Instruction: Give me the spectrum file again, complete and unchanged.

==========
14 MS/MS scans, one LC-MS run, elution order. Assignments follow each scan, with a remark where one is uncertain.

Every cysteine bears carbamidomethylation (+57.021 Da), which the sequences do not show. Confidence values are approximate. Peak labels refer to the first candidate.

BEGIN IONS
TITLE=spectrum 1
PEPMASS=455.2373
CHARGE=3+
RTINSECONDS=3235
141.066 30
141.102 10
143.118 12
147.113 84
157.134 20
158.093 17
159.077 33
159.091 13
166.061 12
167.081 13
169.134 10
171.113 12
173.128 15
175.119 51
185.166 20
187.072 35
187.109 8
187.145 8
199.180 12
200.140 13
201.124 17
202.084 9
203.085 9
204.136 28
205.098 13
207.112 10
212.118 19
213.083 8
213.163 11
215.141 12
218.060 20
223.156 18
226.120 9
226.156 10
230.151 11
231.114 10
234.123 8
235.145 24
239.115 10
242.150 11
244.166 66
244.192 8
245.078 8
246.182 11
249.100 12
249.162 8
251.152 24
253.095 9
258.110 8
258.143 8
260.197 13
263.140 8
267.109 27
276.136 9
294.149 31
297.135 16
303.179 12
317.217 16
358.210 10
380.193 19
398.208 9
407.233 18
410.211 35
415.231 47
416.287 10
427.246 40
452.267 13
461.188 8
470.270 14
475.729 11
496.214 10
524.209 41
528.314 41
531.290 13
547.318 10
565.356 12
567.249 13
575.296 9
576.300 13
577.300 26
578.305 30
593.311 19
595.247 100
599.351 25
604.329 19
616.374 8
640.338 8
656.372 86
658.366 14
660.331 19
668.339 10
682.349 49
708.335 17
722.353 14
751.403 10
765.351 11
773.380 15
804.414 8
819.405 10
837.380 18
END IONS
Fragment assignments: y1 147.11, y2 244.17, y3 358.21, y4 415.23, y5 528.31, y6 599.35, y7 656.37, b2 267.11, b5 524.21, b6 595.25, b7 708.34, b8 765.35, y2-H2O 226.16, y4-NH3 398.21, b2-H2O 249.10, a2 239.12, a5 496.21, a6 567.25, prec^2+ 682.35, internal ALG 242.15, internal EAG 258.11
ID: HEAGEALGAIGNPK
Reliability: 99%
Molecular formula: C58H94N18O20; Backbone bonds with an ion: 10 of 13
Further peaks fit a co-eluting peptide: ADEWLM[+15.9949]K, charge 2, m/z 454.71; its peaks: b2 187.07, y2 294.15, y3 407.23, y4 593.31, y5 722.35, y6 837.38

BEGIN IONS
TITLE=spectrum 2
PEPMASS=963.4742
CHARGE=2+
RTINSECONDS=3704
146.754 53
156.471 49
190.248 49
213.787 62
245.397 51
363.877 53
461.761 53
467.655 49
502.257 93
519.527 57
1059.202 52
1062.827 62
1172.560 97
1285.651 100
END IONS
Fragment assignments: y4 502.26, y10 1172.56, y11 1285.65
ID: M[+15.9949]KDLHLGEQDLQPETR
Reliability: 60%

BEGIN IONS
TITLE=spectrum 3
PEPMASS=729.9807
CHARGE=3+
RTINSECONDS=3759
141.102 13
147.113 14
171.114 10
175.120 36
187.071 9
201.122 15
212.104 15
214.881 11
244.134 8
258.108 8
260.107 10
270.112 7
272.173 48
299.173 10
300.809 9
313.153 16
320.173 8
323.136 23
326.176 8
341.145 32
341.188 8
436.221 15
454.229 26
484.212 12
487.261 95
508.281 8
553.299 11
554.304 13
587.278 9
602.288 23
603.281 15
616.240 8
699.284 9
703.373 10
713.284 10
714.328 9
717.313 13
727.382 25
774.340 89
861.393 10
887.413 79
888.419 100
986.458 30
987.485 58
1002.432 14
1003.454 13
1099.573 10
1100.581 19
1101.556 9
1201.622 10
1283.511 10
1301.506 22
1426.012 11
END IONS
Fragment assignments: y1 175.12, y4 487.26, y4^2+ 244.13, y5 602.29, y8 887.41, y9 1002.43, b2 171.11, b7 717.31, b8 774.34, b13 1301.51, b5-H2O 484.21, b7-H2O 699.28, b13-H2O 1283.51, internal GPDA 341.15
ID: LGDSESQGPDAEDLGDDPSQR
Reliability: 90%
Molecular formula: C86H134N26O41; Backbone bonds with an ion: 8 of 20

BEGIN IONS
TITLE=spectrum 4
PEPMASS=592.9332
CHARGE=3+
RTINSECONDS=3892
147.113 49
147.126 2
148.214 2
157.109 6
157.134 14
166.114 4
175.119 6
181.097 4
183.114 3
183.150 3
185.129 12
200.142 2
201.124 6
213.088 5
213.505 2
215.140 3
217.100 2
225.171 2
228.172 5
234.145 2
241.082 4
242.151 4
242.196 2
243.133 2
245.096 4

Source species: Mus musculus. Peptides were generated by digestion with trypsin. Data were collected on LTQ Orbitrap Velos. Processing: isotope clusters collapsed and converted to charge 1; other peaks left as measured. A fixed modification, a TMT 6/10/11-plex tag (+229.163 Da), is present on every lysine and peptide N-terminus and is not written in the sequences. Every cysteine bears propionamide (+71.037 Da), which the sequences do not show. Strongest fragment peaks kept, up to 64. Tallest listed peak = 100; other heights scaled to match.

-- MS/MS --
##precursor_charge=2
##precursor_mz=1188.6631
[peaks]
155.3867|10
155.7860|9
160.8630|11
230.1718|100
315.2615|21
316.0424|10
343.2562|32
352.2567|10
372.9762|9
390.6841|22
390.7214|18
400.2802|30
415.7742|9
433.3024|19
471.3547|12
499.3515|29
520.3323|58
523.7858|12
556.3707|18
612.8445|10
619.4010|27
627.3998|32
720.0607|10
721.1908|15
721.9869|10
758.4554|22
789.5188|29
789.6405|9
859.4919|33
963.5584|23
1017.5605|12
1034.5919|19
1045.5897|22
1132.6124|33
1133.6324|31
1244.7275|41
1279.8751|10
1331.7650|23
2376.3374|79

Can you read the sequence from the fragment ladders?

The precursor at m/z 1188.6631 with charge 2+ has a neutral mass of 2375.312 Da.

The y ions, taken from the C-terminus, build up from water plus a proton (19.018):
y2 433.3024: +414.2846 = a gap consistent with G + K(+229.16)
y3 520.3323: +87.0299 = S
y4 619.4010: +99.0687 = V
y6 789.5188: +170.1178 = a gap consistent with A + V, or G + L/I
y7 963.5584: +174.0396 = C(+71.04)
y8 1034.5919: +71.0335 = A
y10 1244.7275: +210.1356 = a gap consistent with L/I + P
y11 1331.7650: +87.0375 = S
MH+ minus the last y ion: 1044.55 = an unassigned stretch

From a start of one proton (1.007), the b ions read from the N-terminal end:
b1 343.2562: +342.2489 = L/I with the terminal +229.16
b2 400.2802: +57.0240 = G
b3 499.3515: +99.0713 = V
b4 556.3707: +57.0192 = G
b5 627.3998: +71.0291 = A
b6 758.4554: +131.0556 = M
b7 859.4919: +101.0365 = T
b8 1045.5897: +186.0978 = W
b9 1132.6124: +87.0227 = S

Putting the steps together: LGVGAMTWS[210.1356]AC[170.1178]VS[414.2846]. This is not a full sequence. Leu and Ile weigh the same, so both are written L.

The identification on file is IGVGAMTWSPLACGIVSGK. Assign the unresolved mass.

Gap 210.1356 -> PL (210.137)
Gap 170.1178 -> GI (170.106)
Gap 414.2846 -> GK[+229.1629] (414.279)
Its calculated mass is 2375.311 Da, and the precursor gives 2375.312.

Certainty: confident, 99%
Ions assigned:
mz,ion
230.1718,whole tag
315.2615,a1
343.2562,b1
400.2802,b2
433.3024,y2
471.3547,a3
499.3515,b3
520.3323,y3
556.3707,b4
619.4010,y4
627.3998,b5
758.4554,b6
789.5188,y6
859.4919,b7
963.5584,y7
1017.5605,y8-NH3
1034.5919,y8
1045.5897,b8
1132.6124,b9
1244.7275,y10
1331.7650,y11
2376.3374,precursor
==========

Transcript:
14 MS/MS scans, one LC-MS run, elution order. Assignments follow each scan, with a remark where one is uncertain.

Every cysteine bears carbamidomethylation (+57.021 Da), which the sequences do not show. Confidence values are approximate. Peak labels refer to the first candidate.

BEGIN IONS
TITLE=spectrum 1
PEPMASS=455.2373
CHARGE=3+
RTINSECONDS=3235
141.066 30
141.102 10
143.118 12
147.113 84
157.134 20
158.093 17
159.077 33
159.091 13
166.061 12
167.081 13
169.134 10
171.113 12
173.128 15
175.119 51
185.166 20
187.072 35
187.109 8
187.145 8
199.180 12
200.140 13
201.124 17
202.084 9
203.085 9
204.136 28
205.098 13
207.112 10
212.118 19
213.083 8
213.163 11
215.141 12
218.060 20
223.156 18
226.120 9
226.156 10
230.151 11
231.114 10
234.123 8
235.145 24
239.115 10
242.150 11
244.166 66
244.192 8
245.078 8
246.182 11
249.100 12
249.162 8
251.152 24
253.095 9
258.110 8
258.143 8
260.197 13
263.140 8
267.109 27
276.136 9
294.149 31
297.135 16
303.179 12
317.217 16
358.210 10
380.193 19
398.208 9
407.233 18
410.211 35
415.231 47
416.287 10
427.246 40
452.267 13
461.188 8
470.270 14
475.729 11
496.214 10
524.209 41
528.314 41
531.290 13
547.318 10
565.356 12
567.249 13
575.296 9
576.300 13
577.300 26
578.305 30
593.311 19
595.247 100
599.351 25
604.329 19
616.374 8
640.338 8
656.372 86
658.366 14
660.331 19
668.339 10
682.349 49
708.335 17
722.353 14
751.403 10
765.351 11
773.380 15
804.414 8
819.405 10
837.380 18
END IONS
Fragment assignments: y1 147.11, y2 244.17, y3 358.21, y4 415.23, y5 528.31, y6 599.35, y7 656.37, b2 267.11, b5 524.21, b6 595.25, b7 708.34, b8 765.35, y2-H2O 226.16, y4-NH3 398.21, b2-H2O 249.10, a2 239.12, a5 496.21, a6 567.25, prec^2+ 682.35, internal ALG 242.15, internal EAG 258.11
ID: HEAGEALGAIGNPK
Reliability: 99%
Molecular formula: C58H94N18O20; Backbone bonds with an ion: 10 of 13
Further peaks fit a co-eluting peptide: ADEWLM[+15.9949]K, charge 2, m/z 454.71; its peaks: b2 187.07, y2 294.15, y3 407.23, y4 593.31, y5 722.35, y6 837.38

BEGIN IONS
TITLE=spectrum 2
PEPMASS=963.4742
CHARGE=2+
RTINSECONDS=3704
146.754 53
156.471 49
190.248 49
213.787 62
245.397 51
363.877 53
461.761 53
467.655 49
502.257 93
519.527 57
1059.202 52
1062.827 62
1172.560 97
1285.651 100
END IONS
Fragment assignments: y4 502.26, y10 1172.56, y11 1285.65
ID: M[+15.9949]KDLHLGEQDLQPETR
Reliability: 60%

BEGIN IONS
TITLE=spectrum 3
PEPMASS=729.9807
CHARGE=3+
RTINSECONDS=3759
141.102 13
147.113 14
171.114 10
175.120 36
187.071 9
201.122 15
212.104 15
214.881 11
244.134 8
258.108 8
260.107 10
270.112 7
272.173 48
299.173 10
300.809 9
313.153 16
320.173 8
323.136 23
326.176 8
341.145 32
341.188 8
436.221 15
454.229 26
484.212 12
487.261 95
508.281 8
553.299 11
554.304 13
587.278 9
602.288 23
603.281 15
616.240 8
699.284 9
703.373 10
713.284 10
714.328 9
717.313 13
727.382 25
774.340 89
861.393 10
887.413 79
888.419 100
986.458 30
987.485 58
1002.432 14
1003.454 13
1099.573 10
1100.581 19
1101.556 9
1201.622 10
1283.511 10
1301.506 22
1426.012 11
END IONS
Fragment assignments: y1 175.12, y4 487.26, y4^2+ 244.13, y5 602.29, y8 887.41, y9 1002.43, b2 171.11, b7 717.31, b8 774.34, b13 1301.51, b5-H2O 484.21, b7-H2O 699.28, b13-H2O 1283.51, internal GPDA 341.15
ID: LGDSESQGPDAEDLGDDPSQR
Reliability: 90%
Molecular formula: C86H134N26O41; Backbone bonds with an ion: 8 of 20

BEGIN IONS
TITLE=spectrum 4
PEPMASS=592.9332
CHARGE=3+
RTINSECONDS=3892
147.113 49
147.126 2
148.214 2
157.109 6
157.134 14
166.114 4
175.119 6
181.097 4
183.114 3
183.150 3
185.129 12
200.142 2
201.124 6
213.088 5
213.505 2
215.140 3
217.100 2
225.171 2
228.172 5
234.145 2
241.082 4
242.151 4
242.196 2
243.133 2
245.096 4

Source species: Mus musculus. Peptides were generated by digestion with trypsin. Data were collected on LTQ Orbitrap Velos. Processing: isotope clusters collapsed and converted to charge 1; other peaks left as measured. A fixed modification, a TMT 6/10/11-plex tag (+229.163 Da), is present on every lysine and peptide N-terminus and is not written in the sequences. Every cysteine bears propionamide (+71.037 Da), which the sequences do not show. Strongest fragment peaks kept, up to 64. Tallest listed peak = 100; other heights scaled to match.

-- MS/MS --
##precursor_charge=2
##precursor_mz=1188.6631
[peaks]
155.3867|10
155.7860|9
160.8630|11
230.1718|100
315.2615|21
316.0424|10
343.2562|32
352.2567|10
372.9762|9
390.6841|22
390.7214|18
400.2802|30
415.7742|9
433.3024|19
471.3547|12
499.3515|29
520.3323|58
523.7858|12
556.3707|18
612.8445|10
619.4010|27
627.3998|32
720.0607|10
721.1908|15
721.9869|10
758.4554|22
789.5188|29
789.6405|9
859.4919|33
963.5584|23
1017.5605|12
1034.5919|19
1045.5897|22
1132.6124|33
1133.6324|31
1244.7275|41
1279.8751|10
1331.7650|23
2376.3374|79

Can you read the sequence from the fragment ladders?

The precursor at m/z 1188.6631 with charge 2+ has a neutral mass of 2375.312 Da.

The y ions, taken from the C-terminus, build up from water plus a proton (19.018):
y2 433.3024: +414.2846 = a gap consistent with G + K(+229.16)
y3 520.3323: +87.0299 = S
y4 619.4010: +99.0687 = V
y6 789.5188: +170.1178 = a gap consistent with A + V, or G + L/I
y7 963.5584: +174.0396 = C(+71.04)
y8 1034.5919: +71.0335 = A
y10 1244.7275: +210.1356 = a gap consistent with L/I + P
y11 1331.7650: +87.0375 = S
MH+ minus the last y ion: 1044.55 = an unassigned stretch

From a start of one proton (1.007), the b ions read from the N-terminal end:
b1 343.2562: +342.2489 = L/I with the terminal +229.16
b2 400.2802: +57.0240 = G
b3 499.3515: +99.0713 = V
b4 556.3707: +57.0192 = G
b5 627.3998: +71.0291 = A
b6 758.4554: +131.0556 = M
b7 859.4919: +101.0365 = T
b8 1045.5897: +186.0978 = W
b9 1132.6124: +87.0227 = S

Putting the steps together: LGVGAMTWS[210.1356]AC[170.1178]VS[414.2846]. This is not a full sequence. Leu and Ile weigh the same, so both are written L.

The identification on file is IGVGAMTWSPLACGIVSGK. Assign the unresolved mass.

Gap 210.1356 -> PL (210.137)
Gap 170.1178 -> GI (170.106)
Gap 414.2846 -> GK[+229.1629] (414.279)
Its calculated mass is 2375.311 Da, and the precursor gives 2375.312.

Certainty: confident, 99%
Ions assigned:
mz,ion
230.1718,whole tag
315.2615,a1
343.2562,b1
400.2802,b2
433.3024,y2
471.3547,a3
499.3515,b3
520.3323,y3
556.3707,b4
619.4010,y4
627.3998,b5
758.4554,b6
789.5188,y6
859.4919,b7
963.5584,y7
1017.5605,y8-NH3
1034.5919,y8
1045.5897,b8
1132.6124,b9
1244.7275,y10
1331.7650,y11
2376.3374,precursor